One of Conjuror’s main strengths was its characters. The MC (called Rémy) is a black teenage boy who discovers he is a descendant of a ‘Conjuror’- someone who can alter reality with music. I must admit when I first picked up the book I thought Rémy was going to be as cliched as cliched could get. The authors proved me wrong. Rémy was three-dimensional, very relatable and (most importantly) his black status didn’t feel like it was just included to tick the ‘diverse characters box’.


Another notable mention is Caravaggio, who may have only been a side character but that didn’t stop the authors from developing him. He was like the Magnus Bane of the Barrowmans’ world, with a hint of an homage to John’s humorous and crazy role of ‘Captain Jack’ from Doctor who. The other subtle references to the TV series like ‘wibbly wobbly time’ were also much appreciated by me.
Similarly to Doctor Who, I also loved how well researched Conjuror felt in terms of history, especially the slave trade. The setting and voice dramatically changed throughout the different periods of time, which contributed to a better image being created of the different events and also added to this overall knowledgeable voice of the book. Despite the fact it was fantasy, the Barrowmans tried very hard to make it as realistic as possible, which is something I quite enjoyed.

As well as this, dialect is not something all authors get right. The Barrowman Sibling’s sparse use of dialect was just enough to create the historical or modern context when needed and little enough to not get annoying- unlike David Almond’s excessive use of ‘mebbe’.

Conjuror had its bad sides. At the start, I couldn’t find any pieces of the puzzle of a plot that fit. Nothing made much sense and I was left with this overwhelming feeling that I must have missed something. It wasn’t my fault and I understand that now; the structure was meant to be like this to aid the plot.  But John and Carole Barrowman could have made this clearer. They relied too much on the assumption that we, the reader, had nothing better to do but trawl through their jigsaw puzzle. There were random chapter pov changes, sudden time traveling and some awful pacing. I know some people would have left the novel as soon as it was apparent nothing made much sense a quarter way through.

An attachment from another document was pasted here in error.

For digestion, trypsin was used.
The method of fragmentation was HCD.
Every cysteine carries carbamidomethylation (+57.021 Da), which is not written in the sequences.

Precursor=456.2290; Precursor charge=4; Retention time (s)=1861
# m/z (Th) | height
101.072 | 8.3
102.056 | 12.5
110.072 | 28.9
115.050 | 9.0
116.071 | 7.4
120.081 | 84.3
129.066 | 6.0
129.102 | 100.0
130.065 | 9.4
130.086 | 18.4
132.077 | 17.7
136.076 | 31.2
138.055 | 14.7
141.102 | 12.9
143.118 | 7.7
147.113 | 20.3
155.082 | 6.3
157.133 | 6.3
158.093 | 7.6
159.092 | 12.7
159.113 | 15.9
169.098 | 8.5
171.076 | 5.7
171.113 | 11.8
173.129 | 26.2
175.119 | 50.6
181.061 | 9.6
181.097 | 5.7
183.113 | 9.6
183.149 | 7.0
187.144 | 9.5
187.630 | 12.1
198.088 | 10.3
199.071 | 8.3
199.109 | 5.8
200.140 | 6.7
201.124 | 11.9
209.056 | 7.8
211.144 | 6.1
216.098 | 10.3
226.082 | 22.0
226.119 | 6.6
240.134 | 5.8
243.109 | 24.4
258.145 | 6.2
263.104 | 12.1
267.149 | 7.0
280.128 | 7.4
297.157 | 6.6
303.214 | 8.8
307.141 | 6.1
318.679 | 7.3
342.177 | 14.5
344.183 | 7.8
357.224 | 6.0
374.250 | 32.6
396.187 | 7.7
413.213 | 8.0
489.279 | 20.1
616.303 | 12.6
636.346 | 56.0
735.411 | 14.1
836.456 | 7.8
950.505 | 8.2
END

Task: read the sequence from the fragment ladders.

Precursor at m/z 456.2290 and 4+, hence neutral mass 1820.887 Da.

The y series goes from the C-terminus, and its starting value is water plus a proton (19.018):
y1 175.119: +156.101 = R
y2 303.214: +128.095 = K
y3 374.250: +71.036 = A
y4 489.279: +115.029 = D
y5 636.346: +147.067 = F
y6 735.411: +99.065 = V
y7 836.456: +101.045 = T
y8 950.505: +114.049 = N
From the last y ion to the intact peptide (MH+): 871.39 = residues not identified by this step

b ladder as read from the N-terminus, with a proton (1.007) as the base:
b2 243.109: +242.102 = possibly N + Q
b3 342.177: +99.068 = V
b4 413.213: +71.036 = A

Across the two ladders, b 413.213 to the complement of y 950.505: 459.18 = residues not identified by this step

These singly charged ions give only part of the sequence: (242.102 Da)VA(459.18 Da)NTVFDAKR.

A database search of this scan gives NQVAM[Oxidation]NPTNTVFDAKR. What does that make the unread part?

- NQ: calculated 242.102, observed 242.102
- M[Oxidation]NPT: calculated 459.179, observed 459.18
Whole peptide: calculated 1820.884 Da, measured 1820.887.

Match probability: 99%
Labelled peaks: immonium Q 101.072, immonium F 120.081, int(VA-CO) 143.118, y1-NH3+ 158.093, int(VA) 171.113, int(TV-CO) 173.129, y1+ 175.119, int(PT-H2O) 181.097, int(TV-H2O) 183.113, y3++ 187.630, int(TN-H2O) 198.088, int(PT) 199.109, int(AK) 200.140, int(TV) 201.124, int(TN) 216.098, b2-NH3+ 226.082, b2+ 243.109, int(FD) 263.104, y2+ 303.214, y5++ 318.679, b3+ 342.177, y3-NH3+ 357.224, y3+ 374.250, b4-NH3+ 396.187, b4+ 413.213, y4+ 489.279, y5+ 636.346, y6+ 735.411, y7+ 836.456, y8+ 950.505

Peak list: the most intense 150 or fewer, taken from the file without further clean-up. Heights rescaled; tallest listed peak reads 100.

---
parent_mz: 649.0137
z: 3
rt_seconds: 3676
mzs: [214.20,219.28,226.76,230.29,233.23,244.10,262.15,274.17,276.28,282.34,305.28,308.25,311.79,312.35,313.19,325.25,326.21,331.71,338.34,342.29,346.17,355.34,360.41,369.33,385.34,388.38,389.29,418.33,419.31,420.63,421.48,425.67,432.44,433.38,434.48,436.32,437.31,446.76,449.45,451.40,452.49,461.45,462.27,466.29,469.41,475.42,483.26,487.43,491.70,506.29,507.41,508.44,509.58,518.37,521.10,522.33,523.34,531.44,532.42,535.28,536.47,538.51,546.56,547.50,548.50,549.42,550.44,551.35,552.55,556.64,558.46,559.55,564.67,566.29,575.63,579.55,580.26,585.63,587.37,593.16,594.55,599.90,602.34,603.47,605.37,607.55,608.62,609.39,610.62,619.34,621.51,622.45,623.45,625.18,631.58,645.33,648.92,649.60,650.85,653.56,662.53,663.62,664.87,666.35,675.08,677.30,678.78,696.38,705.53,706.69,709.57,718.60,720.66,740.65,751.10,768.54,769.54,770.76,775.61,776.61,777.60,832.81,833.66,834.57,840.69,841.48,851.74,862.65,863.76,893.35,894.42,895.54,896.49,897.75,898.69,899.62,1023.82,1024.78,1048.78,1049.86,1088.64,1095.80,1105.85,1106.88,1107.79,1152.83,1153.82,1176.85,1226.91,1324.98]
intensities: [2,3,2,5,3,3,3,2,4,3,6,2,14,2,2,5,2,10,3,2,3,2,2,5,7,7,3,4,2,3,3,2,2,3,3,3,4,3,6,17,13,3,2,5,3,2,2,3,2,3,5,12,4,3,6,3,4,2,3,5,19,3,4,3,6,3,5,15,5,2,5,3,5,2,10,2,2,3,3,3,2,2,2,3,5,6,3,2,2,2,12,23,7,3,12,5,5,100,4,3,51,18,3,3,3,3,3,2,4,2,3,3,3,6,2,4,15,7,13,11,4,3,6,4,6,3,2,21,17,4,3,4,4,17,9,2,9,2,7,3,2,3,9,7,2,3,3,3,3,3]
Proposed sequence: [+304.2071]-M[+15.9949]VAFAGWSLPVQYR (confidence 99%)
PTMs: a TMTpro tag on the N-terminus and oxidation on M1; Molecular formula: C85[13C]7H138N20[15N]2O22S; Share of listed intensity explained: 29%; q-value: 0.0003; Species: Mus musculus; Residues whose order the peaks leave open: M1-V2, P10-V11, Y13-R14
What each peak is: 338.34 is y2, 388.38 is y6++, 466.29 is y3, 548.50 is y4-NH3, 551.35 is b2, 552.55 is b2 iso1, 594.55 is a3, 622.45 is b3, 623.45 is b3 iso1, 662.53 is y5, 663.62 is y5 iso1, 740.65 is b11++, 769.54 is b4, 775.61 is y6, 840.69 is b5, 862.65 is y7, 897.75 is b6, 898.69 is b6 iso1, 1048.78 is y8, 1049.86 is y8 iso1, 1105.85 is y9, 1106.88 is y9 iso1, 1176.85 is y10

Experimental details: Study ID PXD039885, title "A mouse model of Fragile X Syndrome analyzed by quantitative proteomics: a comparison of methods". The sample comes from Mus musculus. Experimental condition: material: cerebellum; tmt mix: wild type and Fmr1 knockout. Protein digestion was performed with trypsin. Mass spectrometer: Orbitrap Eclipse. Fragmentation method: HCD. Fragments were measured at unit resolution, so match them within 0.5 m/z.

But perhaps this flaw was the fault of another pair of very important characters: the Orion twins. Emma and Matt had the cutest relationship in the book, with a fair bit of hate (and love) on each part. They are also within another book called Hollow Earth. Them being in Conjuror after having featured elsewhere, meant that to someone who hasn’t read the book they are in, their story gets confusing. It often feels as though the authors are relying on the reader to have previously read Hollow Earth and so they didn’t have to explain things involving Emma and Matt as well as they could and should have. This topped with the fact that they play a huge part in the second half of the novel, contributes to Conjuror’s fault in structure and desire to confuse the reader

Conjuror by John and Carole E. Barrowman may have had its faultsbut overall this was overshadowed by the fact that by the end it was an enjoyable read. As long as you don’t mind waiting to understand the story, I would recommend the novel to any young adults and adults in search of a fantasy (with art and music influences).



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